Mitochondrial diseases comprise a heterogeneous group of genetic inherited disorders resulting from mutations in mitochondrial or nuclear DNA that cause failures in mitochondrial energetic and metabolic function. As a consequence of this mitochondrial failure, high energy demanding tissues such as brain, skeletal muscle, liver, kidney, endocrine and respiratory systems are severely affected. Current available therapies remain supportive but an effective cure is still missing. Therefore, there is an urgent medical need to identify new therapeutic targets to treat mitochondrial diseases. Identification of specific targets and drugs that increase and rescue mitochondrial bioenergetics through different complexes of the electron transport chain can be of therapeutic value to treat mitochondrial diseases. An example is activation of the transcriptional coactivator PGC-1?, a major component of mitochondrial biogenesis, that rescue bioenergetic defects caused by mutations or mouse models of mitochondrial diseases and ameliorates clinical symptoms. Using a chemical and genome-wide CRISPR editing screens in trans-mitochondrial cybrids cell carrying a mutation in a mitochondrial encoded complex I subunit, we have identified Brd4 (Bromodomain protein 4) as potential target to treat mitochondrial diseases. Bromodomain inhibition or loss-of-Brd4 enhances oxidative phosphorylation activity and rescues the bioenergetic defects caused by genetic inhibition of mitochondrial complex I and promotes cell survival under high energetic demands. However, the precise mechanisms of how bromodomain inhibition controls mitochondrial bioenergetics and the effects on mitochondrial disease in in vivo models are unknown. The major goal of this grant application is to identify and analyze the molecular mechanisms whereby bromodomain inhibition activates mitochondrial energetics function and whether it rescues mitochondrial disease symptoms in in vivo mouse models. The research strategy is focused on three central aims: 1) Molecular and functional analysis of how Brd4 controls mitochondrial gene expression programs in trans-mitochondrial cybrid cells. (Specific Aim 1), 2) Cellular, metabolic and bioenergetic analysis mediated by bromodomain inhibition in cybrid cell lines and mitochondrial disease patient derived fibroblasts (Specific Aim 2) and, 3) In vivo and Ex vivo metabolic, energetic and survival analysis by bromodomain inhibitors in mitochondrial disease mouse models (Specific Aim 3). The outcomes from these studies will identify novel molecular mechanisms and regulatory components by which bromodomain inhibition and loss of Brd4 rescue bioenergetic defects caused by mitochondrial electron transfer chain defects. Since mitochondrial bioenergetic failure is a hallmark of mitochondrial diseases, our studies may translate into potential therapies.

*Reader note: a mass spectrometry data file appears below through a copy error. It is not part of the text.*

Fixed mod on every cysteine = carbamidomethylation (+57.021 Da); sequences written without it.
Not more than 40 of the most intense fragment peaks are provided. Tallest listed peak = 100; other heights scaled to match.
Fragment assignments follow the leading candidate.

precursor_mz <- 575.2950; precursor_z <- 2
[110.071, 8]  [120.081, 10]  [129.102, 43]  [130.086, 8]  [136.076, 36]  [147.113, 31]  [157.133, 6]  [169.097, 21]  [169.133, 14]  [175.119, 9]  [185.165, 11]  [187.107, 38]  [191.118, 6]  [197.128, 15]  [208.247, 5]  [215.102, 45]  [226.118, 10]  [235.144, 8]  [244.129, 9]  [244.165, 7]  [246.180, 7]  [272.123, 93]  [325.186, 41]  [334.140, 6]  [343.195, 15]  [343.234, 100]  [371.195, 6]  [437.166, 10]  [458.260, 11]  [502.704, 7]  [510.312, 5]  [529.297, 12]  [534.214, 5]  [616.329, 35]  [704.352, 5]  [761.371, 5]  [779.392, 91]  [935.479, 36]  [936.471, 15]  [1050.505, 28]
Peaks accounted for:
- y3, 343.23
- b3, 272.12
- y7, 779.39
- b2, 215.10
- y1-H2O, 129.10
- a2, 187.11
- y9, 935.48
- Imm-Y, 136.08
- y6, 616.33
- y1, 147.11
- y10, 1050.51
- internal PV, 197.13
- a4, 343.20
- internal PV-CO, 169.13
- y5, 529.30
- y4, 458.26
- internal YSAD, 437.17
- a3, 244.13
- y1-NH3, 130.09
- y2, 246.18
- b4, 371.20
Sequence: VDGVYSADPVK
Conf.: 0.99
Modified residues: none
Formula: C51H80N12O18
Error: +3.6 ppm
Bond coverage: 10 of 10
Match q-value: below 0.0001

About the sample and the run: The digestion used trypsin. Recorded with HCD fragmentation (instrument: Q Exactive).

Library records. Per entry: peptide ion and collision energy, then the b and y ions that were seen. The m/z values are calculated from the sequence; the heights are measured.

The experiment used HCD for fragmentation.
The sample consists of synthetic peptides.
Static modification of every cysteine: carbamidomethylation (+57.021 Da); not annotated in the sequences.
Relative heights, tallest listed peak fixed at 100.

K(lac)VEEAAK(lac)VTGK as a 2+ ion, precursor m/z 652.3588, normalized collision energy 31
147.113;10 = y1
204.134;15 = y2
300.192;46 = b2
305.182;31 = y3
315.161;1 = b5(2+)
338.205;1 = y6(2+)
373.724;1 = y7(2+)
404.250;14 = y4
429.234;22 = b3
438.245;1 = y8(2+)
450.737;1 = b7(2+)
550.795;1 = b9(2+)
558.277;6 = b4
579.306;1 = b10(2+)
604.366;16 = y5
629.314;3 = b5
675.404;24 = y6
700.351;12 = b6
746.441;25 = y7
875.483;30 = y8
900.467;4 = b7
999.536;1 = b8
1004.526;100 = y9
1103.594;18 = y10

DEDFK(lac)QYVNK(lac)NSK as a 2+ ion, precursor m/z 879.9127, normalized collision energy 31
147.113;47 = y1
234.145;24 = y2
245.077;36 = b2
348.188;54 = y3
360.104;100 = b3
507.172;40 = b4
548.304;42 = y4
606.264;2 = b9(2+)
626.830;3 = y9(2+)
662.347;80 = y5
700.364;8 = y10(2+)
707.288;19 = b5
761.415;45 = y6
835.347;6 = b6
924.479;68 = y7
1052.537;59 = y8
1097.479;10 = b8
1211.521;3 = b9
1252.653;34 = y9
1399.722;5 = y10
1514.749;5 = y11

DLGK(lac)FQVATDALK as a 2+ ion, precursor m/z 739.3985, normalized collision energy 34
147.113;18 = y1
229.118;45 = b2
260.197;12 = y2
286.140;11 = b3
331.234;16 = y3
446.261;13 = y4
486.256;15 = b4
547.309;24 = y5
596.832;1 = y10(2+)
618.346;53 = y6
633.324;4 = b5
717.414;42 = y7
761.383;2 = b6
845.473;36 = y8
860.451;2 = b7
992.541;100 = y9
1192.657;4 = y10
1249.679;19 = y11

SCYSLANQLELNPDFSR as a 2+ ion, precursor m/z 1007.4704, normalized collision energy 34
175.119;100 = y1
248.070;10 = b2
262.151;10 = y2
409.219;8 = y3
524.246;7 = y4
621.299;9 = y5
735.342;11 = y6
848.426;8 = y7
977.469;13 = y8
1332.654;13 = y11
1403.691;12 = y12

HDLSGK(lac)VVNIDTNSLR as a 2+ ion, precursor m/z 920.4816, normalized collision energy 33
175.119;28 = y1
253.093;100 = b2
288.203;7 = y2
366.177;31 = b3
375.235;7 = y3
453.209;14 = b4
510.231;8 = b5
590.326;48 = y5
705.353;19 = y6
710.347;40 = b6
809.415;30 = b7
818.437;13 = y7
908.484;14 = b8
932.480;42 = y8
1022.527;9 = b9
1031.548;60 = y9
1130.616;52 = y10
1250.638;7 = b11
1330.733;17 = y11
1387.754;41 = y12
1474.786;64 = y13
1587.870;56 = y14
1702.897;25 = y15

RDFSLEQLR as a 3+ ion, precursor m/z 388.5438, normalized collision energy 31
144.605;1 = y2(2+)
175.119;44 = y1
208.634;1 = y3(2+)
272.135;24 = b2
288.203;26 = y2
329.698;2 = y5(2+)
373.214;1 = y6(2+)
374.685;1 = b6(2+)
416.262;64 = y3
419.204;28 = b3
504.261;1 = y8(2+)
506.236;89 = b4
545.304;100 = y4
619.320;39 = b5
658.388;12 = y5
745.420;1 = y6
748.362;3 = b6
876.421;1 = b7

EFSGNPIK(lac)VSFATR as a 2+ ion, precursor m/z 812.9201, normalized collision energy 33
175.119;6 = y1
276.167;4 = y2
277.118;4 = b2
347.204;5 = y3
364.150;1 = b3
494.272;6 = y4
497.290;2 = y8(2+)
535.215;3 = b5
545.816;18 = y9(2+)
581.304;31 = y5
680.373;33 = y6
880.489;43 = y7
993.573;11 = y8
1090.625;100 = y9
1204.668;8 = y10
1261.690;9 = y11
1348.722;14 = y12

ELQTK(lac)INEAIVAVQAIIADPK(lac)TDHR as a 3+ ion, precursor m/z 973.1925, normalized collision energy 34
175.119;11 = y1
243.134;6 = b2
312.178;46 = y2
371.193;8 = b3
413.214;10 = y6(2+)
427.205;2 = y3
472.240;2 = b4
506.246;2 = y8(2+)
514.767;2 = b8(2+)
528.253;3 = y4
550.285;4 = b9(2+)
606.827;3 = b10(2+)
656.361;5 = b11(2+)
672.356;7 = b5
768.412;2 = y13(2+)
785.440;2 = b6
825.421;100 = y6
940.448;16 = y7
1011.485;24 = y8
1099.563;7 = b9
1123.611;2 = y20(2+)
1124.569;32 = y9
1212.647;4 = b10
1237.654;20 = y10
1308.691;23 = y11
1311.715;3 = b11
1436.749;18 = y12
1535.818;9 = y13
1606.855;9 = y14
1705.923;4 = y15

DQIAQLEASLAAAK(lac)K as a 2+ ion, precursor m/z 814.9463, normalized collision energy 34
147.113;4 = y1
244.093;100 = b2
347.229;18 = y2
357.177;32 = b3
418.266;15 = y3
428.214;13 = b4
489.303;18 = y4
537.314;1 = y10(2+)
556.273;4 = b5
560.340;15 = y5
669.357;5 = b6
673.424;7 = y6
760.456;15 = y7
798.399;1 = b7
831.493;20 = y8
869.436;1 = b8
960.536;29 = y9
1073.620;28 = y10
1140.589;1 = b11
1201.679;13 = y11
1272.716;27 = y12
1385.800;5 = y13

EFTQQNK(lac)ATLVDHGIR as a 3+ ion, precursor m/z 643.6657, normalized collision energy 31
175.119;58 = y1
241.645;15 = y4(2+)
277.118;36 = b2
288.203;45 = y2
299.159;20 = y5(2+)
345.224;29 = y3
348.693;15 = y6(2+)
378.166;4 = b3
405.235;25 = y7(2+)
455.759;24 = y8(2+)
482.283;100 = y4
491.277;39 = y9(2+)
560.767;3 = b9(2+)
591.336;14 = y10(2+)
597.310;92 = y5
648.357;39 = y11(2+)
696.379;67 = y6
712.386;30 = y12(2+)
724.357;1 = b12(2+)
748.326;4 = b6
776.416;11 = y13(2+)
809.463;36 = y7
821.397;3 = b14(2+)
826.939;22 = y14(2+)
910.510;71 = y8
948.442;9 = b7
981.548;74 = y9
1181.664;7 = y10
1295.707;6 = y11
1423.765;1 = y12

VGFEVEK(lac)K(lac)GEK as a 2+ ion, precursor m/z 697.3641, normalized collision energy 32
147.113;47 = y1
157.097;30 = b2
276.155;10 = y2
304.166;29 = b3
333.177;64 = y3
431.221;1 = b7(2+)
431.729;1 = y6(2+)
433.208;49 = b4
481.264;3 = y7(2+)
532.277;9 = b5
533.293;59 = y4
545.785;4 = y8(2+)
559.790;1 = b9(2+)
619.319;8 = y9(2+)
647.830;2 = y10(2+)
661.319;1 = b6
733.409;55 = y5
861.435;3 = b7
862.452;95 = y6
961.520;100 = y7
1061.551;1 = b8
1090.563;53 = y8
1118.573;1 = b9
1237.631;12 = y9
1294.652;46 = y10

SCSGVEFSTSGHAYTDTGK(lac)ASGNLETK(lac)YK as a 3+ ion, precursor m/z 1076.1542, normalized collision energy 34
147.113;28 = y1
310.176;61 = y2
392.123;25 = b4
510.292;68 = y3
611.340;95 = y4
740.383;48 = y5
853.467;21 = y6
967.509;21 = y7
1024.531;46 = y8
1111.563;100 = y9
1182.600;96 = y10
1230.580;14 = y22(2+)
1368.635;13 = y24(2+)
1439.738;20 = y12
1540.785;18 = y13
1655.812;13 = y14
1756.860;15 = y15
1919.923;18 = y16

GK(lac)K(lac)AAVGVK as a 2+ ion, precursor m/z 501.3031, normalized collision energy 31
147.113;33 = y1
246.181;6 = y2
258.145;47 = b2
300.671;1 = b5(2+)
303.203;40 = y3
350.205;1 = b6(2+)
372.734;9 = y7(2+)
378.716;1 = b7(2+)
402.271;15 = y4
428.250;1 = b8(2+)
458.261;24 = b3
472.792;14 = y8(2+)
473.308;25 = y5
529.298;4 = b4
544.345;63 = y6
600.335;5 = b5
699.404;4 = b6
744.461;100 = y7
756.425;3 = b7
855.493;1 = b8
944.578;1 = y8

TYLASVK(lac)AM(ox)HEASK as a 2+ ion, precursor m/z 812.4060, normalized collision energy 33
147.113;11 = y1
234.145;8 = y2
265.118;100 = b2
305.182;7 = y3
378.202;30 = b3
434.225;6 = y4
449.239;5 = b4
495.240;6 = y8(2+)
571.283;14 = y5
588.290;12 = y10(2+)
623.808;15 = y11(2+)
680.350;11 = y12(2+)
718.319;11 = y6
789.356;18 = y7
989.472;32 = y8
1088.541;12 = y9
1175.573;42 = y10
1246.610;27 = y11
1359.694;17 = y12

Bioenergetic failures caused by mitochondrial disease mutations results in cellular damage and cell death that leads to the clinical symptoms of mitochondrial diseases. Correction of these bioenergetic failures is sufficient to ameliorate some of the pathologies associated with these diseases. Studies in this grant proposal focusing on how the bromodomain inhibition or loss-of-Brd4 rescue and correct the bioenergetic defects in cells and mouse models of mitochondrial diseases might translate into potential therapies.
|Soustek, Meghan S; Balsa, Eduardo; Barrow, Joeva J et al. (2018) Inhibition of the ER stress IRE1? inflammatory pathway protects against cell death in mitochondrial complex I mutant cells. Cell Death Dis 9:658|